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Title | Life-cycle robustness : quantification and challenges |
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Wendner, Roman Tamparopoulos, Alexios E. Bergmeister, Konrad |
Contributor | International Conference on Applications of Statistics and Probability (12th : 2015 : Vancouver, B.C.) |
Date Issued | 2015-07 |
Description | Life-cycle robustness is achieved when a structural member or a system is designed to maintain its intended function and required safety level within its desired life-cycle. The different character of effects that each element of the system needs to undergo (damage, ageing, extreme events, changes in usage) in conjunction with the diversity in the intrinsic material properties, form a demanding problem. Further complexity emerges when one realizes that time is not simply a variable, but a factor permeating model choices and uncertainty representation approaches. Different effects in the load side, and properties in the resistance side develop differently in time. Depending on the scale of the problem, the spatial randomness of materials such as concrete may be relevant for the accurate quantification of failure probabilities, and may require careful modelling, even at a mesoscale. For a long-term analysis, where the influence of uncertainties may dominate over predictability, robust design concepts and analyses methods that are relatively insensitive to small variations in variable inputs related to secondary effects and processes can prove decisive. On the computational side, challenges are associated with the computational cost of simulations and nonlinear analyses required to determine time-variable reliability profiles, considering all likely scenarios. Furthermore, statistical characteristics of the inputs, in particular their tail behaviour and their statistical dependence, needs to be properly captured and reproduced while maintaining sufficiently small sample size, and thus acceptable computational cost. Within this contribution, a framework for the quantification of life-cycle robustness is presented in the context of fasteners subjected to sustained load and extreme events. The emerging challenges are presented and briefly discussed. |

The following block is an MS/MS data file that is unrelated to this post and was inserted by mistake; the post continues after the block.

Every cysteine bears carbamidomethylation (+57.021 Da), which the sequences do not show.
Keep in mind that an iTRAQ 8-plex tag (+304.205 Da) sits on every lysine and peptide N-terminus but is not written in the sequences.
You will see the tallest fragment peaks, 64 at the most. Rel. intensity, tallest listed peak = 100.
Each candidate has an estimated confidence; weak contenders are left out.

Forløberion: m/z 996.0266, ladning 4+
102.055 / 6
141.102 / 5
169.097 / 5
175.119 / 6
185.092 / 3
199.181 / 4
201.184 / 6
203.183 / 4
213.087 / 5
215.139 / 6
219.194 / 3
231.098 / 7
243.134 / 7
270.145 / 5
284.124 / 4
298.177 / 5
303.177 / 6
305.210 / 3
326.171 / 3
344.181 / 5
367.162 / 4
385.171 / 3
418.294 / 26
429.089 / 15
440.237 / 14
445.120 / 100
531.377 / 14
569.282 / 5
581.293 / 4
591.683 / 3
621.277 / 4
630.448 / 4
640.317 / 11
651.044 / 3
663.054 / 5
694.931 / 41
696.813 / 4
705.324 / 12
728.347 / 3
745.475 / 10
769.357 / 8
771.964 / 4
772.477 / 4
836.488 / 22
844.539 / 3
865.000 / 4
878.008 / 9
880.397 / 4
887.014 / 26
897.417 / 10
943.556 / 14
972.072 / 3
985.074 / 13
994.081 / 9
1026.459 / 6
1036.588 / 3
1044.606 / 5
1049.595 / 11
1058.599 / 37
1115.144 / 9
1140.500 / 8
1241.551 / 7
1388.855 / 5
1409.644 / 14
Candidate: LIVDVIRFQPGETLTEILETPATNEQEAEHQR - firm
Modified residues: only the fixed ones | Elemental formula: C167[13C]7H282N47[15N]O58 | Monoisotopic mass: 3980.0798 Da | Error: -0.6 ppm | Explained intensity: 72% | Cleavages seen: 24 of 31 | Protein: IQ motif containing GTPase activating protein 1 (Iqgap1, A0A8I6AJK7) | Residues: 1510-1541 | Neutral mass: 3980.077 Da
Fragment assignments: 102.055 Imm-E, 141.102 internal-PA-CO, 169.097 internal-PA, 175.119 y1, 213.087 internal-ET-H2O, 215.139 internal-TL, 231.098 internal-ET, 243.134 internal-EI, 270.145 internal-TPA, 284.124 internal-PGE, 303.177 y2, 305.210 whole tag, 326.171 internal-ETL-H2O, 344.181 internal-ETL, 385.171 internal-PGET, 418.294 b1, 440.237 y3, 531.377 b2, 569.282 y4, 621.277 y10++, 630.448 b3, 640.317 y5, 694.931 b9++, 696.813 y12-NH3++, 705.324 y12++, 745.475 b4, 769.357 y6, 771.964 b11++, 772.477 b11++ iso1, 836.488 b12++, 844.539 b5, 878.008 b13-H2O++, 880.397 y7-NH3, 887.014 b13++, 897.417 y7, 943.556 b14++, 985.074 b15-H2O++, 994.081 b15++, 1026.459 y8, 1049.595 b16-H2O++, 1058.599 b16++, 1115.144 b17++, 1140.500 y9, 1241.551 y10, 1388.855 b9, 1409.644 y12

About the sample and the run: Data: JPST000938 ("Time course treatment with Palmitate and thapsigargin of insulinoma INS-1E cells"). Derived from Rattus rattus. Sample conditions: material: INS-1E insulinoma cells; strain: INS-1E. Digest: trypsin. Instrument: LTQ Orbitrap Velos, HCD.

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Conference Paper |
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Text |
Language | eng |
Notes | This collection contains the proceedings of ICASP12, the 12th International Conference on Applications of Statistics and Probability in Civil Engineering held in Vancouver, Canada on July 12-15, 2015. Abstracts were peer-reviewed and authors of accepted abstracts were invited to submit full papers. Also full papers were peer reviewed. The editor for this collection is Professor Terje Haukaas, Department of Civil Engineering, UBC Vancouver. |
Date Available | 2015-05-21 |
Provider | Vancouver : University of British Columbia Library |
Rights | Attribution-NonCommercial-NoDerivs 2.5 Canada |
DOI | 10.14288/1.0076189 |
URI | http://hdl.handle.net/2429/53292 |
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Non UBC |
Citation | Haukaas, T. (Ed.) (2015). Proceedings of the 12th International Conference on Applications of Statistics and Probability in Civil Engineering (ICASP12), Vancouver, Canada, July 12-15. |
Peer Review Status | Unreviewed |
Scholarly Level | Faculty Researcher |
Rights URI | http://creativecommons.org/licenses/by-nc-nd/2.5/ca/ |
Aggregated Source Repository | DSpace |